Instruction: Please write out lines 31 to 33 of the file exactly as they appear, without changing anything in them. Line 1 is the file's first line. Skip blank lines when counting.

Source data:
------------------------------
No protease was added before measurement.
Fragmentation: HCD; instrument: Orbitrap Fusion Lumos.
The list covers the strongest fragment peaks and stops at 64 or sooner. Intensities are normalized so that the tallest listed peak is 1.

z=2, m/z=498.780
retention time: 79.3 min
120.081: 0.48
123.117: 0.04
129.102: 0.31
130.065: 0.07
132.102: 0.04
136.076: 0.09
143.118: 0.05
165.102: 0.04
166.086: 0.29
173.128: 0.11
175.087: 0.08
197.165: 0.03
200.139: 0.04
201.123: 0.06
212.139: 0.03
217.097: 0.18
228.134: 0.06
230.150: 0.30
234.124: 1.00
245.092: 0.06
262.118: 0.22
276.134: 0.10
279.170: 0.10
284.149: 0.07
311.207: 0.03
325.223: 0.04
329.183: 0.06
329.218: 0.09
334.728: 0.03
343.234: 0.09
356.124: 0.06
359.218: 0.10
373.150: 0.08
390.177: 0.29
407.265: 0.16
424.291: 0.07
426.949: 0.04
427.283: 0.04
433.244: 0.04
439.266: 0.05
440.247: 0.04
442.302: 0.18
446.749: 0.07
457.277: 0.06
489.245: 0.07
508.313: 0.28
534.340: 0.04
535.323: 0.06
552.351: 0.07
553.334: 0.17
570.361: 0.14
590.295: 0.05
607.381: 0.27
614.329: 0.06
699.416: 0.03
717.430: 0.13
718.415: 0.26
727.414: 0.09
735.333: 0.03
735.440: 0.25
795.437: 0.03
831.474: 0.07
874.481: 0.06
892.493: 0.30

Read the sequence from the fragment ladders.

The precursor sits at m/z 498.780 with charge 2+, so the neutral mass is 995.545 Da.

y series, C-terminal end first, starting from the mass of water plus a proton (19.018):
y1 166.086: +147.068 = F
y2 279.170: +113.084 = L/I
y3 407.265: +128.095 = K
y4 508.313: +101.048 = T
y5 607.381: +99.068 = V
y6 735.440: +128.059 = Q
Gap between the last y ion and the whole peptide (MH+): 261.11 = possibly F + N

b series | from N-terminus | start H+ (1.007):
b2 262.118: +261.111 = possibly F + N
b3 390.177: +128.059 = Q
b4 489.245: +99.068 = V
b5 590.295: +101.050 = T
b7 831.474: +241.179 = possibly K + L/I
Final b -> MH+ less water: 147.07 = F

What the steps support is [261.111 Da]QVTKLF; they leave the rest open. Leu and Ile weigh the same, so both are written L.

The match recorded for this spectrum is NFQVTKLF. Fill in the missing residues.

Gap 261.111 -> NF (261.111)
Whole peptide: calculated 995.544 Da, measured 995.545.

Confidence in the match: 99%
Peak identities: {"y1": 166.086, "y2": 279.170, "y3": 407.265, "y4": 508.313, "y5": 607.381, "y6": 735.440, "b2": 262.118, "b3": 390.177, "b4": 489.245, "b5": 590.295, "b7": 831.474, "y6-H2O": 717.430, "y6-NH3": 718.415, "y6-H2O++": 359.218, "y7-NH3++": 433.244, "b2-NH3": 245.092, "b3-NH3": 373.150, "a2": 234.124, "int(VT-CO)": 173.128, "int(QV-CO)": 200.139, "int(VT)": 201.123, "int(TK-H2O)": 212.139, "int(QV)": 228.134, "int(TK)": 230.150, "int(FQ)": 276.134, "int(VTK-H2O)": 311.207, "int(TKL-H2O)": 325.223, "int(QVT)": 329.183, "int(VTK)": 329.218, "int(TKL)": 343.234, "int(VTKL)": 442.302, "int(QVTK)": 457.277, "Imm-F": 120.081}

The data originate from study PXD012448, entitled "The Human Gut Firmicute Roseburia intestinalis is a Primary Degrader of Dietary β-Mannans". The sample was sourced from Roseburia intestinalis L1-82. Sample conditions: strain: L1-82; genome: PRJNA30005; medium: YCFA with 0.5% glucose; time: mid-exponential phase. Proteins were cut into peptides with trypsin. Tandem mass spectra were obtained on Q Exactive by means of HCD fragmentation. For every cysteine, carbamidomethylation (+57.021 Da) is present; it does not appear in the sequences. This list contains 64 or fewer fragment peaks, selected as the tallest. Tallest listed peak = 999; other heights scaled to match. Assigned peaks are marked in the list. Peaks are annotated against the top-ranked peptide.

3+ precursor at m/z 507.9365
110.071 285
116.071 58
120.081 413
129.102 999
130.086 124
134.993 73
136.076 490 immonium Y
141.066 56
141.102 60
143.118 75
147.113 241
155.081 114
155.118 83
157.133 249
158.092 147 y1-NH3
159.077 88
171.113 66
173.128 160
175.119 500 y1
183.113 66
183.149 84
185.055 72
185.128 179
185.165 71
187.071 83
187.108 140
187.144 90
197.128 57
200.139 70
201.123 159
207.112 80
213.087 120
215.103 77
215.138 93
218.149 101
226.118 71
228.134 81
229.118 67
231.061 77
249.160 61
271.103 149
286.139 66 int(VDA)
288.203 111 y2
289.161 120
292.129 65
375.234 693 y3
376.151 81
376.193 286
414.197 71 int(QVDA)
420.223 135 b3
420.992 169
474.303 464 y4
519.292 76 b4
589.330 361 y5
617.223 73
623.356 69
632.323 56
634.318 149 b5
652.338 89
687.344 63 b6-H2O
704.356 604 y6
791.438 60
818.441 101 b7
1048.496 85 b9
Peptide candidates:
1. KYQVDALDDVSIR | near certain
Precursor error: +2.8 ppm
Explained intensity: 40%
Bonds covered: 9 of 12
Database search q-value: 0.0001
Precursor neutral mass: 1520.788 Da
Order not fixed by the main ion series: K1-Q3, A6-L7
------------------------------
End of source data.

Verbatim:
325.223: 0.04
329.183: 0.06
329.218: 0.09